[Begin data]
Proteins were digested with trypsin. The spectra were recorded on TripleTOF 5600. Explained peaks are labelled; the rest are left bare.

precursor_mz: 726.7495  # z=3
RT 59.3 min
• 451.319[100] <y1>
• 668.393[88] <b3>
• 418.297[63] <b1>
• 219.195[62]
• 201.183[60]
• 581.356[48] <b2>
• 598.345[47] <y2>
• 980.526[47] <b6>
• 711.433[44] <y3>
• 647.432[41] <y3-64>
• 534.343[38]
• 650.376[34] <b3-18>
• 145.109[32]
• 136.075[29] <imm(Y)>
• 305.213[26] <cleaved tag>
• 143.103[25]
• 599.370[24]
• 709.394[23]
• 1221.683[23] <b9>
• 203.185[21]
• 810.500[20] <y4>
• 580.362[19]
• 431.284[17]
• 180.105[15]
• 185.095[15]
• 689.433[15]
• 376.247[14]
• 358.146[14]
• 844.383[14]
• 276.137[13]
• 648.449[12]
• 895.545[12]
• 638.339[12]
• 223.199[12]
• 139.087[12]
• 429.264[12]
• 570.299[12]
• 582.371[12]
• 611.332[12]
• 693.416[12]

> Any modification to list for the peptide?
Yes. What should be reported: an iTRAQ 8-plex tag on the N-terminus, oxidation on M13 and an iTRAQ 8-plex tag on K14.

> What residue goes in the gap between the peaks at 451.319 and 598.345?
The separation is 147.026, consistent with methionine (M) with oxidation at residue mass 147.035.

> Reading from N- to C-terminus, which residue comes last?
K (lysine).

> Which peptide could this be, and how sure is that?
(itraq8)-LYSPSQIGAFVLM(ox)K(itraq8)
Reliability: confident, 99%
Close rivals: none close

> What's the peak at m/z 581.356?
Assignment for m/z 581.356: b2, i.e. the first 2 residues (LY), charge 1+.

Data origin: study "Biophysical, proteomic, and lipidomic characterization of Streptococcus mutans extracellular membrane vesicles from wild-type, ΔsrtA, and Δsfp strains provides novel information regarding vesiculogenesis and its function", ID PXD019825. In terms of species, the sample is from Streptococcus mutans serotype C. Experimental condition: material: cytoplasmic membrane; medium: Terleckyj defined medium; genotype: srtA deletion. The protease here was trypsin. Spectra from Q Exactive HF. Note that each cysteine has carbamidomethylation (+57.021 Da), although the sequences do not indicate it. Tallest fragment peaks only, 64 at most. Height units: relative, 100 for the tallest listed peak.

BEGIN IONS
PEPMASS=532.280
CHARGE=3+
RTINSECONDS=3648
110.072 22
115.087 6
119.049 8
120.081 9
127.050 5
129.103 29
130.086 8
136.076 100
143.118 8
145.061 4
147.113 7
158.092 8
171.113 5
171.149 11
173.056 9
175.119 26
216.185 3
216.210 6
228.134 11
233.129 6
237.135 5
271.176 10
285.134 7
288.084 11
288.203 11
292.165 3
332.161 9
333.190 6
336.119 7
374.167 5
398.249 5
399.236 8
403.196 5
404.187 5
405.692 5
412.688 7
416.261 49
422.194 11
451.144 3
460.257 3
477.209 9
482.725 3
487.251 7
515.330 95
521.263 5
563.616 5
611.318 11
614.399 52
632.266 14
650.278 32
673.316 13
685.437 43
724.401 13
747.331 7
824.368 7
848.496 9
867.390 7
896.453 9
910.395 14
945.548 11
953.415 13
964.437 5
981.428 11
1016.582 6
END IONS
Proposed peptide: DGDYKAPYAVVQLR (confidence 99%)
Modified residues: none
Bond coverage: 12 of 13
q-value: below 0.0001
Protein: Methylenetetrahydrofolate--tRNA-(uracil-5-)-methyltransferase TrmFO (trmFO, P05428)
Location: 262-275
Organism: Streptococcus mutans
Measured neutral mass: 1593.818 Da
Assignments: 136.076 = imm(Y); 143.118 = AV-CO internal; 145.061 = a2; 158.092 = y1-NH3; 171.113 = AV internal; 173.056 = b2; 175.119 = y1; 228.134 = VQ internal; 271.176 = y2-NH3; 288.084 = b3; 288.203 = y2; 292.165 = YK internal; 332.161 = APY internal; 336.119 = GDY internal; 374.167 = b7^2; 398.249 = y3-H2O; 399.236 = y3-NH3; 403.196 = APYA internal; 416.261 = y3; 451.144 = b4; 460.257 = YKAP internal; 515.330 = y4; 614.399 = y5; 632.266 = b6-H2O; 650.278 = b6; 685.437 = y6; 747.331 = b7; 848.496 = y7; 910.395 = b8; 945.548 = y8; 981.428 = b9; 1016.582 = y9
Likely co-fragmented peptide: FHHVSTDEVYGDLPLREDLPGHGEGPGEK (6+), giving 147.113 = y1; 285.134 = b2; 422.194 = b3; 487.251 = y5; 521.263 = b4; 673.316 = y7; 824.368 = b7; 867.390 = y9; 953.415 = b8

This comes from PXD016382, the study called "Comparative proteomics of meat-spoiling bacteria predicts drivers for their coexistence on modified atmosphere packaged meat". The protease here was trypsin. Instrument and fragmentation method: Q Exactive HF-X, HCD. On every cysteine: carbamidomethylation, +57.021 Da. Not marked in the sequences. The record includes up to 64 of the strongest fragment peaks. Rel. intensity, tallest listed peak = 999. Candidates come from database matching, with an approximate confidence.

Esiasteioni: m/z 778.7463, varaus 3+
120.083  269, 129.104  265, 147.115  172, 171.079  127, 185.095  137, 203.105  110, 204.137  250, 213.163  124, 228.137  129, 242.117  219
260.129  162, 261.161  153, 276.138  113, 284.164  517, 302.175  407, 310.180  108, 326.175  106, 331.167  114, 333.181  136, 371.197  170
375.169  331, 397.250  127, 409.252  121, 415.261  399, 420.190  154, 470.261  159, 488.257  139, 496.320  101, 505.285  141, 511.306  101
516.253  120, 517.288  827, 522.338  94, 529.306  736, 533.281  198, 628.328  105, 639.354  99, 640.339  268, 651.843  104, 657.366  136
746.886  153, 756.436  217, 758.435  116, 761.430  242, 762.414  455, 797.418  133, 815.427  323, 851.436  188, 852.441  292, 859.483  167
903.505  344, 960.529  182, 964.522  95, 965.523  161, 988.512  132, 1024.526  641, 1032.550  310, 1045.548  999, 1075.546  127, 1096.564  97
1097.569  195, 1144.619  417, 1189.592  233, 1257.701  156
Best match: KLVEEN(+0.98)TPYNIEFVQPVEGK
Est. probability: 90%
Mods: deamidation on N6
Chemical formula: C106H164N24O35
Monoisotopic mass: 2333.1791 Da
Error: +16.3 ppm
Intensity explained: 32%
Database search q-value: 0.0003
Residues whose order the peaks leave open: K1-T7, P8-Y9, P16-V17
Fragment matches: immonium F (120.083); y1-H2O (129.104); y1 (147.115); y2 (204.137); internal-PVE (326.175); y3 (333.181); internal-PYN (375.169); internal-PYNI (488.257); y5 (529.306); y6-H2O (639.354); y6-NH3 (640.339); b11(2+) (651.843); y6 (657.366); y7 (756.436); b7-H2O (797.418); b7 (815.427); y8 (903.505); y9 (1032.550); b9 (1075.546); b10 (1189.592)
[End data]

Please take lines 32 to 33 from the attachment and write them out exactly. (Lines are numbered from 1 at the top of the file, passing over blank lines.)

• 844.383[14]
• 276.137[13]